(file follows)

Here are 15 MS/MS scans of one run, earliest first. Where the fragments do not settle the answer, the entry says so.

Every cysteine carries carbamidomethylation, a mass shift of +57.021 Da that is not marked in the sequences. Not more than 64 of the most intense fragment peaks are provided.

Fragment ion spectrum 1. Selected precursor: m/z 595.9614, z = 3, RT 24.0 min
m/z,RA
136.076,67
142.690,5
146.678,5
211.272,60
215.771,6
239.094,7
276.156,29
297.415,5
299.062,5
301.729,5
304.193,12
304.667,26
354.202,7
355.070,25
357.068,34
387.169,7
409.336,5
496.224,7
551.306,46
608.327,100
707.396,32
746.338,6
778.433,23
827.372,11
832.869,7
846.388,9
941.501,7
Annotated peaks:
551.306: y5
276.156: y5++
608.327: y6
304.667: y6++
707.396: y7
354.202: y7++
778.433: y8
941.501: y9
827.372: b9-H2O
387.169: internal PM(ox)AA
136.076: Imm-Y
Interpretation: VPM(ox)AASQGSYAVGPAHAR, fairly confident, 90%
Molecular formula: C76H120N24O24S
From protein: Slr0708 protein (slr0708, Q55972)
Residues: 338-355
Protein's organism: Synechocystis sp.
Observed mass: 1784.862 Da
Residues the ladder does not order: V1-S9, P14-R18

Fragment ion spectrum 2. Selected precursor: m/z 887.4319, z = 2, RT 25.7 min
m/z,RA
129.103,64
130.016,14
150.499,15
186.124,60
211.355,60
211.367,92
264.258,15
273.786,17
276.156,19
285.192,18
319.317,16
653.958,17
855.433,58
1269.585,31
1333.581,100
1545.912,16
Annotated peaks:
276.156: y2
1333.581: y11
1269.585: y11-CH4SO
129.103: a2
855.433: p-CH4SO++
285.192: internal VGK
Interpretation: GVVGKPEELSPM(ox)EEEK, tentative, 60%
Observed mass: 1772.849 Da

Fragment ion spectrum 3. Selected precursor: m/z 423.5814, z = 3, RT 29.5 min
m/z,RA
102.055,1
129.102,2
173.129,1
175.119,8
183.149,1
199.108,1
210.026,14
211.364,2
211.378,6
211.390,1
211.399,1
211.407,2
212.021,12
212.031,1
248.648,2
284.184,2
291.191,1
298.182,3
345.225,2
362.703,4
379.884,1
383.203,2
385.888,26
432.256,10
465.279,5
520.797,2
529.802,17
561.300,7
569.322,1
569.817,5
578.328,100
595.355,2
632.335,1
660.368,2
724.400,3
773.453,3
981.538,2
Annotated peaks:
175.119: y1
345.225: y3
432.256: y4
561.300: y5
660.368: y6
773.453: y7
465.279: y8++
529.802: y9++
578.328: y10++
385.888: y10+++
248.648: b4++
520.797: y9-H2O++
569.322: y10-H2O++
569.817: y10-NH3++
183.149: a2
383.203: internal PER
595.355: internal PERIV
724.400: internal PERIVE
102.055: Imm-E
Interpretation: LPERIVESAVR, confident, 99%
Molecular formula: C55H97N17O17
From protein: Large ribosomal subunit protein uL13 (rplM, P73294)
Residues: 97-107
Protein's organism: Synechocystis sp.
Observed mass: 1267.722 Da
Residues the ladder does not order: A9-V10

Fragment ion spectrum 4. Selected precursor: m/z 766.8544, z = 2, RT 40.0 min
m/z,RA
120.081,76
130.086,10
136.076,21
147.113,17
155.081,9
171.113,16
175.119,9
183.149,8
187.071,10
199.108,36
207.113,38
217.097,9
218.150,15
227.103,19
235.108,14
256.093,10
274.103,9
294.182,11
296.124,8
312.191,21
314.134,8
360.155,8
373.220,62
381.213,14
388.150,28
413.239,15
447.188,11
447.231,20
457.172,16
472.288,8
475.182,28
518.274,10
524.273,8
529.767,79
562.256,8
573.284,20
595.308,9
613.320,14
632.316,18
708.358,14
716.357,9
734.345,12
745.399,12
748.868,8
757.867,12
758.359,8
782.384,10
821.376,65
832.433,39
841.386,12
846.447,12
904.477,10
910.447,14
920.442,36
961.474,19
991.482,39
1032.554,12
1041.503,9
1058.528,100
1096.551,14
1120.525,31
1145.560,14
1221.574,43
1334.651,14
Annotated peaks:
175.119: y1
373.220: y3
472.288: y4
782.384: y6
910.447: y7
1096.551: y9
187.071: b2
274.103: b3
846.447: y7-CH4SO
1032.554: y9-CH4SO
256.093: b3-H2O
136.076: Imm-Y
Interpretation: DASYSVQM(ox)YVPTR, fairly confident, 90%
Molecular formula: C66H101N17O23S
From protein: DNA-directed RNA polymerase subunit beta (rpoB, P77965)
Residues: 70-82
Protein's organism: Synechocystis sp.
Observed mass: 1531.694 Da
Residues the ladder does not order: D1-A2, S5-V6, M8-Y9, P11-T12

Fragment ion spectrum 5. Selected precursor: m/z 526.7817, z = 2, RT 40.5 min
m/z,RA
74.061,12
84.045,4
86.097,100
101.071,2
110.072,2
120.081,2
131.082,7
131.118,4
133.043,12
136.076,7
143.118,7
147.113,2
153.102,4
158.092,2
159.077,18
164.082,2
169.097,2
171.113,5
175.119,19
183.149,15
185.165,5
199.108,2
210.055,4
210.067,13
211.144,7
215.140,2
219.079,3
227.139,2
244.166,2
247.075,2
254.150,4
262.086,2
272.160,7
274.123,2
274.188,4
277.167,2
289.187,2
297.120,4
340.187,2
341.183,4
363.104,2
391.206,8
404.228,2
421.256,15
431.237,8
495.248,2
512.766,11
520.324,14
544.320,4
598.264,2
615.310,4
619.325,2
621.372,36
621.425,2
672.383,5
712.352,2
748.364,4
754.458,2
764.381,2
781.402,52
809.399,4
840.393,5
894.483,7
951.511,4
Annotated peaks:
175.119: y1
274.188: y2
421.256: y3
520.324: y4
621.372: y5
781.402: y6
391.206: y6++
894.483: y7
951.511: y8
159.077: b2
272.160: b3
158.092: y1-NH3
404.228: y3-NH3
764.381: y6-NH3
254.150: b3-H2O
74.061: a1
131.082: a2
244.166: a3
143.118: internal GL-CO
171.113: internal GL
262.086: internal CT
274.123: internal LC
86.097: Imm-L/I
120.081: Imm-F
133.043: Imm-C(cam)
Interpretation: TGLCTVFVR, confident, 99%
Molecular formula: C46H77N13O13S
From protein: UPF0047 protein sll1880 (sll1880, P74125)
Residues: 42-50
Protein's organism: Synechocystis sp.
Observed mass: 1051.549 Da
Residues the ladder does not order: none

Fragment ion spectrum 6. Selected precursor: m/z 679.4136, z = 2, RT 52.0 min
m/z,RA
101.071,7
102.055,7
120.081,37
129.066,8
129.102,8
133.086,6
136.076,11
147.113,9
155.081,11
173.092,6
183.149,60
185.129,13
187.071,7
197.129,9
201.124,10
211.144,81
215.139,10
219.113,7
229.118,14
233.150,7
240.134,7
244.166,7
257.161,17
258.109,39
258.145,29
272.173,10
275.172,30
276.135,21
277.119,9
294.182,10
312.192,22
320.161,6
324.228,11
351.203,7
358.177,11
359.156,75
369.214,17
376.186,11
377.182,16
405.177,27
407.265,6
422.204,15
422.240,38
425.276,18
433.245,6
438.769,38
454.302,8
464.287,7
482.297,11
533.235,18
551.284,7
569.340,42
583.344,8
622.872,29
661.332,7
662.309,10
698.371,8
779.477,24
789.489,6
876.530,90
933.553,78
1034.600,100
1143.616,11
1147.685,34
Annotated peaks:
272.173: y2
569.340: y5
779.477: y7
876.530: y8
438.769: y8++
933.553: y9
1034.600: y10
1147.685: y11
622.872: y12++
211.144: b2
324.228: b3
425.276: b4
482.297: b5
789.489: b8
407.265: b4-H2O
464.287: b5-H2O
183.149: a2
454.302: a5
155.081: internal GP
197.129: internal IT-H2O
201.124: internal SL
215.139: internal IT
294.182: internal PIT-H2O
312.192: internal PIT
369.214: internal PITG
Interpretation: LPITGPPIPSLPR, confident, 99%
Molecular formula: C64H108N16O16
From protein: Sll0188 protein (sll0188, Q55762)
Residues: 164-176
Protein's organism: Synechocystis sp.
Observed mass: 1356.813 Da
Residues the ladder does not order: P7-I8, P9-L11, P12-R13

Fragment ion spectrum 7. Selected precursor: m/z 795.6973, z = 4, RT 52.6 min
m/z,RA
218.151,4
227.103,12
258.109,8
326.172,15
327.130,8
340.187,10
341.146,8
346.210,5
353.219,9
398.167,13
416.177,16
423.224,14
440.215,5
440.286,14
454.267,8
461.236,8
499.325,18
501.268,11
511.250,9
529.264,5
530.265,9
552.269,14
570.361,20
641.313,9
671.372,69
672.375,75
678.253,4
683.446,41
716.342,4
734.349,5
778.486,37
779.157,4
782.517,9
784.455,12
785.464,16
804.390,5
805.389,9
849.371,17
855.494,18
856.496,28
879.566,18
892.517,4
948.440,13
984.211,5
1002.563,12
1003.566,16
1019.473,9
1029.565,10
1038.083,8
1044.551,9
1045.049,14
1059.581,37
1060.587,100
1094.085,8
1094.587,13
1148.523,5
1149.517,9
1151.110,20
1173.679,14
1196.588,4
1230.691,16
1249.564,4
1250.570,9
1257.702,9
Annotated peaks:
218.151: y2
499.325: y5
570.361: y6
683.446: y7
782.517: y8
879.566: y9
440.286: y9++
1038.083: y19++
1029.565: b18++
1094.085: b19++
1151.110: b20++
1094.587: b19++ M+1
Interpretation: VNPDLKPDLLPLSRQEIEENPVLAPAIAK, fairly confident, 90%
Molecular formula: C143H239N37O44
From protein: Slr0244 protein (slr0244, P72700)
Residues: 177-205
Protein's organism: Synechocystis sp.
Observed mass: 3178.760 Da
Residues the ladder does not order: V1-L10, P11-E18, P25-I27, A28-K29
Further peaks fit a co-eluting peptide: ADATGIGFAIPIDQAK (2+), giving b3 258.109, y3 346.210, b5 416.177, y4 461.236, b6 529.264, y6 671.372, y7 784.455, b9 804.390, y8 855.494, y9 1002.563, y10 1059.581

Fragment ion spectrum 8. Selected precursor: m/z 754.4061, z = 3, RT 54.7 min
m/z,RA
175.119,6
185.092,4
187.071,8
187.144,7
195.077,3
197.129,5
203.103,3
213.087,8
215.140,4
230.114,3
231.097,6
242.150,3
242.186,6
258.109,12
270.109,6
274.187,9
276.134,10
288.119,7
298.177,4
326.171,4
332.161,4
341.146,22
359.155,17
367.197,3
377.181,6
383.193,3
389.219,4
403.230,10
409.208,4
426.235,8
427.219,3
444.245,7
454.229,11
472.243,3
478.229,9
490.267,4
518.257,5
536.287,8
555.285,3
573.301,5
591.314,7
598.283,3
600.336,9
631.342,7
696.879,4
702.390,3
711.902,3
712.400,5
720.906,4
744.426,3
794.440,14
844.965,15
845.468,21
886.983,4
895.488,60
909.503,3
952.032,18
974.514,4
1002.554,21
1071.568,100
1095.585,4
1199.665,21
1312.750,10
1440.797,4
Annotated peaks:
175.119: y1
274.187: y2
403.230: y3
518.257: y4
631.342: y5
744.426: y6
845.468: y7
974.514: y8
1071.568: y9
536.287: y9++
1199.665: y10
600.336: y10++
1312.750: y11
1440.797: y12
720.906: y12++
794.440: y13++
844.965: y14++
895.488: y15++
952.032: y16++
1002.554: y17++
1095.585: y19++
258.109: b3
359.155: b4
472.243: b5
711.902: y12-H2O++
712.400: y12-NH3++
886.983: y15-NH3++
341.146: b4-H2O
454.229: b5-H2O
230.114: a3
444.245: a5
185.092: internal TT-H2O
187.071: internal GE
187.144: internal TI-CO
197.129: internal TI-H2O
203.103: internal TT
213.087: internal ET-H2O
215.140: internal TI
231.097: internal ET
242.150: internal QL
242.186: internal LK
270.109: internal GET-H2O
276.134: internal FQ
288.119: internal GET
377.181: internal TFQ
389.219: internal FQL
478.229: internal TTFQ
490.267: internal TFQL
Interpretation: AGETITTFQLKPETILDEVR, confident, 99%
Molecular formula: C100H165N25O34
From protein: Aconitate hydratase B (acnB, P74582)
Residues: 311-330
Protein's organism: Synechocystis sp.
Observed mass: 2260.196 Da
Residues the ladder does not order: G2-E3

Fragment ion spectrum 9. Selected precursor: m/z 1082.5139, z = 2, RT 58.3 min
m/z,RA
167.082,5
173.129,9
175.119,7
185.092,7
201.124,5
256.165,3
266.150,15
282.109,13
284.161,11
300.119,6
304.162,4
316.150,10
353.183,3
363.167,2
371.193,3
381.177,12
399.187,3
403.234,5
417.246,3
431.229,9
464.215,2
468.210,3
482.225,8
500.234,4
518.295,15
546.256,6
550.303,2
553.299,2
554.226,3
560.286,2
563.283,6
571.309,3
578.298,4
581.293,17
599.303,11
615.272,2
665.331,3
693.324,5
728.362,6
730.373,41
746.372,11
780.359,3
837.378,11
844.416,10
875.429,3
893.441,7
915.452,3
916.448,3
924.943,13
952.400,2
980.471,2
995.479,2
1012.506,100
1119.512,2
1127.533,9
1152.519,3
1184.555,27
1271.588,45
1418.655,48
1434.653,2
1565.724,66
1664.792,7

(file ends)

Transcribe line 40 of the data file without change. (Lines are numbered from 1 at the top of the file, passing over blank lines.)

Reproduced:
941.501: y9